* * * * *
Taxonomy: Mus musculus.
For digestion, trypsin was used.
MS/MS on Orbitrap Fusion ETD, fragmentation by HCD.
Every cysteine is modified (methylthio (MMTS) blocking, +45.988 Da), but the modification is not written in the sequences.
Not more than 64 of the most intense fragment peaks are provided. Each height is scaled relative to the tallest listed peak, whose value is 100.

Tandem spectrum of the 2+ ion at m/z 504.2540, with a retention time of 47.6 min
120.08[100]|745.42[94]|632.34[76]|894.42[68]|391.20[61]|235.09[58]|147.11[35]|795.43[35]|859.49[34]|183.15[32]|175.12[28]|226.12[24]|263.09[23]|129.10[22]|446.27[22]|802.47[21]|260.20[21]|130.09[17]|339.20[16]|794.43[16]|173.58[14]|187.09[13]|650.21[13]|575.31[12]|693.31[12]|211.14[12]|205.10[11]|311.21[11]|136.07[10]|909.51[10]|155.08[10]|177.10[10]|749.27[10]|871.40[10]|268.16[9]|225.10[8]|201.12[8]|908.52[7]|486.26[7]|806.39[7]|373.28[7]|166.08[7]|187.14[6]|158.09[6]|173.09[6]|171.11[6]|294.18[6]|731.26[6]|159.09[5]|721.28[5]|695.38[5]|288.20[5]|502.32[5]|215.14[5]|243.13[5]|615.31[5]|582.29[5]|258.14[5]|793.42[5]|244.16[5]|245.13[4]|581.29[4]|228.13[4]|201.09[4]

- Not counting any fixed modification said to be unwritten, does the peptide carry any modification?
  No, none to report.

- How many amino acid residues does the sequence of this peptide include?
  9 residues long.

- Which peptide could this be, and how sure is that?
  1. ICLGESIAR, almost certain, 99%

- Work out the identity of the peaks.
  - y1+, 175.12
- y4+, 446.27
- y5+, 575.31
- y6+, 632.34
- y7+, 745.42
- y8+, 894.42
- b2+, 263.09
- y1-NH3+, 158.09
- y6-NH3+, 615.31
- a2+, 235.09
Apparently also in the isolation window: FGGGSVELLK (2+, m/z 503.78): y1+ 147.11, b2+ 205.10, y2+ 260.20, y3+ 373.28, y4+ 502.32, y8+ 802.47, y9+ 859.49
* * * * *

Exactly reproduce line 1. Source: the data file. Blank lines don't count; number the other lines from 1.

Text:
Taxonomy: Mus musculus.